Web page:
DIY Low Tech AAC: Introduction to this collection

Author-Avatar Deirdre McLaughlin

12/3/2018 2:19 PM

Creating a communication system for a patient, client, or family member that meets their needs after many iterations and much time spent planning, creating, and training is perhaps the most rewarding experiences that one can have. Augmentative and Alternative Communication (AAC) as a field is driven by individuals with the mission of empowering, supporting, and advocating for people with complex communication needs. This is no easy task and many responsibilities can fall on a busy clinician, family member, or care provider and the responsibility of such can be overwhelming. Generally speaking, clinicians, family members, and other care providers try to encourage different modalities of communication for different situation including both aided (high tech, mid tech, low tech systems) and unaided (i.e. individual's own body language) forms of communication when possible. 

The importance of including low tech communication supports as an aided strategy for AAC users is paramount. Devices break. Devices can’t go hiking, to the beach or to the pool. Devices lose battery. Devices have technical issues (back up all custom programming!) Having a low tech system that either complements or supplements a high tech AAC system is best practice.The goal of this collection is to collect the suggestions expert clinicians (slp, ot, atp), blogs, and personal experience have taught me about making low tech communication aids for a variety of purposes. I hope this collection will also act as a place where others may add to these posts with information from their own experiences. Please feel free to comment with your own projects or suggestions to add your knowledge and clinical experience to the AAC/communication matrix community!

SGD/Communication device,2-dimensional symbols,3-dimensional symbols,Written words,Braille,Level 5. Concrete Symbols,Level 6. Abstract Symbols,Level 7. Language,Speech-Language Pathologist,Educator,Parent/Family Member,Occupational Therapist,Physical Therapist,Researcher,Developer Vendor,Intervention Strategies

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Hello - I am trying to create some user-friendly communication books for three of my little boys who have limited verbal communication - the behaviorist from another agency calls it "Picture Exchange Card System" but I'm not sure how to create the resource so it will actually be of use for my guys.  Do you have any advice (btw, this is the first year I have ever been blessed to work with children on the Autism Spectrum; the agencies who hosted school age programs in our county had to close their programs.  Although I have learned TONS from my students, I feel horribly ill-equipped to empower them with what they need to give them "voices" so those who only listen with their ears can understand them...

Connieb18 - 1/25/2019

Hi Connie! Thanks for the question. I'm glad you are reaching out on behalf of your students. I do not have as much experience with children who have Autism spectrum disorders, my background in AAC is primarily with children and adults who have significant visual and motor access challenges to technology (CP, CVI, ALS). That being said, I have worked with a few individuals with ASD and have found the following resources helpful.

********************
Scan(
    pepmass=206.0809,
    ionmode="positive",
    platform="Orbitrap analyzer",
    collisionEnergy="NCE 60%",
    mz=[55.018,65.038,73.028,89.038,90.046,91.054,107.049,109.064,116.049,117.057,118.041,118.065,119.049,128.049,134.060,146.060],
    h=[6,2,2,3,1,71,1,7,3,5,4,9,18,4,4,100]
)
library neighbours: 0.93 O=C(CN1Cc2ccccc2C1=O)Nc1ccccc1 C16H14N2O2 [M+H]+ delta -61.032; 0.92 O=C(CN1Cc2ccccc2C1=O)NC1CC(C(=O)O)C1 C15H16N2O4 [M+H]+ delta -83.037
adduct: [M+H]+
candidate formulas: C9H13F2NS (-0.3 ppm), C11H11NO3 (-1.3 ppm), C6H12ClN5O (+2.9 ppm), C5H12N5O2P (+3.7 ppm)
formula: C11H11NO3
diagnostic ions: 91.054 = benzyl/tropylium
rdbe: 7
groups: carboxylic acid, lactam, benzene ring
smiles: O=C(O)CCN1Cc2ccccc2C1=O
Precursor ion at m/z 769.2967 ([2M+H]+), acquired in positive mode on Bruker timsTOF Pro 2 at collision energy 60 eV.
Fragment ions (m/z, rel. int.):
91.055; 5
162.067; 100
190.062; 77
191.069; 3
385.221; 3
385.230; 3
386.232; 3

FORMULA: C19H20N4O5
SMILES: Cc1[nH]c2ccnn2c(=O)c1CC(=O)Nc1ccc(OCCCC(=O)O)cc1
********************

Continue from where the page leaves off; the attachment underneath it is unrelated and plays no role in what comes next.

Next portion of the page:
Praactical AAC: General resources for AAC (with lots of approaches and tips/tricks) can be found at Praactical AAC. This is a blog that covers a wide range of topics and is authored by AAC experts (Carole Zangari). From a really quick search on that website I was pointed to several different posts that have some tips for young children with ASD: . You can also follow them on fb or get added to their list serv to get regular posts. 

Boston Children's Hospital Autism Language Program: The ALP at BCH also has a several resources online for this population. They might be worth looking through. In addition, Dr. Howard Shane has written some books regarding the considerations for this population. 

ASHA evidence maps: The American Speech, Language, and Hearing Association evaluates journal articles for highest level of evidence for different treatment approaches. It can be a good way to evaluate if an approach is evidence based that you read about on blog or have recommended to you by another clinician. The link below includes a search of articles related to AAC approaches by diagnosis. You alternatively might find evidence under ASD category as well:

For the most part, I will defer to the experts on this question and have you explore these resources. In my very isolated experience working with children who have ASD as a primary diagnosis, I have targeted communication skills first in highly motivating activities/contexts and surrounding highly motivating topics and try to expand off from there. I have also investigated what symbolic representation is best for the individual (e.g. photograph vs picture symbol in general), what platform (e.g. high tech, low tech), and what display (e.g. grid of symbols, visual scene display) is best for the individual in question, based on repeated trials of the three and incorporating family opinion and support. 

Good Luck! All the best! 

Deirdre McLaughlin - 1/26/2019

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Connieb18 - 1/25/2019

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